Car buyers divide neatly into two camps: those who have purchased before and those who have not (yet). Both groups are looking for the right vehicle at an attractive price, but the experienced car buyer and the first-time car buyer can have completely different ways of approaching their path to purchase. By understanding the nuances in the first-time car buyer’s journey, dealers can make the best use of their resources to step in, when the timing is right, and influence the path towards finalizing a deal.
According to our Vehicle Path to Purchase Study, the primary drivers for experienced buyers to shop for a car are a desire to upgrade or because their current vehicle is dated. With first-time buyers, the main triggers are avoiding public transit (32%) and ridesharing services (21%), or, because they’re in the process of starting or switching jobs (21%). Necessity is as much of a factor as desire, if not more.
Not surprisingly, first-time buyers are more likely to be younger, with lower earnings, on average, as compared to experienced buyers. They are predominantly single or a young couple without children – factors that play a role in their purchase preferences. While the largest segment of experienced buyers have their sights set on a SUV (45%), first-time buyers were more likely to purchase a sedan (38%) , with SUV’s coming in second (34%). Some gravitate towards an electric vehicle (EV), however, the numbers remain slim at 9% for first-time buyers and 6% with experienced buyers. Overall, first-time and experienced buyer segments are near identical with respect to the breakout of their preference for a used or new vehicle.
Both segments use the same resources throughout the purchase process, with nearly the same weightings across each of these. At the top are online automotive marketplaces (63%), followed by dealer websites (36%), manufacturer websites (32%), and online videos (23%). Half of both buyer types are equally likely to visit a dealership and test-drive a vehicle, however, only 1 in 10 first-time buyers visit without a test-drive, as compared to 23% of experienced buyers. Those purchasing a car for the first time are also far more likely to ask their friends (44%) or family (45%) for advice.
Among the criteria that plays a part in their purchase decision, price is the primary factor, at 71% for both buyer types. Fuel economy is also high up in the ranking order, coming in at 48% across both camps. Both cohorts are also neck and neck when considering brand (43%), availability (40%), and safety (34%), however, first-time buyers are far less concerned about vehicle comfort (31%), styling (28%), or available features (19%). Dealers are likely to be most successful in positioning price and ownership cost within their pitches to first-time owners, as opposed to overemphasizing the features available in the vehicle.
There are significant differences between these two groups in terms of how they initially become aware of the model they eventually purchase. Social media advertisement = is a key channel for 35% of first-time buyers, versus 23% of experienced ones.
As they progress through the funnel, first-time buyers also find many of the lower stages increasingly difficult. Compared to experienced buyers, they are far more likely to struggle with feeling confident they got a fair deal. The first-time buyer sees nearly all aspects related to the purchase process a hurdle to overcome, including price comparison (59%), establishing a budget (52%), deciding on an extended warranty (51%), weighing insurance costs (50%), choosing a dealership (47%), selecting vehicle accessories (44%), identifying the most appropriate vehicle type (41%), deciding on buying or leasing (44%), and getting approval for financing (35%).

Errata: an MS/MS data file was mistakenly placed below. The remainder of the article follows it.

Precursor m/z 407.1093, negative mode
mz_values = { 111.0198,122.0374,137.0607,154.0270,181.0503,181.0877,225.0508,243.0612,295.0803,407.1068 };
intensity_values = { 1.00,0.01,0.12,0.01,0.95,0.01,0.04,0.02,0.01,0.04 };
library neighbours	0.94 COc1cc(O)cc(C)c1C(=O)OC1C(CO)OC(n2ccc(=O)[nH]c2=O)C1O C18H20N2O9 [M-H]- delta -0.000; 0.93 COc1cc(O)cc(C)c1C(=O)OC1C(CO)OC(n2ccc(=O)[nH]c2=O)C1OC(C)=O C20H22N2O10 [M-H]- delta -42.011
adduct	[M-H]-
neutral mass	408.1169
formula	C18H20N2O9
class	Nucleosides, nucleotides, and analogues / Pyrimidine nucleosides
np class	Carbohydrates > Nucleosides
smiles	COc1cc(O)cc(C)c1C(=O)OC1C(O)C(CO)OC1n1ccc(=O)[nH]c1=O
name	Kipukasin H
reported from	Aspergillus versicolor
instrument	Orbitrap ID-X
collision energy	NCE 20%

Where first-time buyers further distinguish themselves from those who have amassed experience with the process is their level of trust surrounding the accuracy of financing specifics conveyed to them by dealers. They are also more likely to make a down payment, which averages around $8,100.
To support first-time buyers as they progress through each stage of the car buying journey, dealers should concentrate their efforts in engaging these purchasers through the most appropriate channels, and once interest transitions from their online presence to bricks and mortar, demonstrate a heightened understanding of their unique preferences, the confines of their budgets, and providing the necessary handholding to successfully drive them over the finish line.
- First-time car buyers turn to online automotive marketplaces as their top information source, be sure you have your inventory front and centre
- First-time buyers will spend more time in their car buying journey, thus patience is imperative, however, they’re also more willing to put their trust in you
- Social advertising is the key channel where first-time car buyers become aware of the make and model of the vehicle purchased
- Most first-time buyers are younger, with lower incomes – invest the necessary time to understanding their budgets and help navigate them through the financing process
- Many young buyers are looking for basic transportation – present vehicle features as part of the value proposition, rather than a “wow factor”
- First-time buyers may see a challenge in researching a vehicle – advertise vehicles with as much information as possible, especially if they’re basic models, which often don’t have full specs alongside on a lot of sites
- First-time buyers want to test-drive vehicles, so make sure they can do so when they come in
Source: DIG Insights Vehicle Path to Purchase Research Study August 2022, n=1369.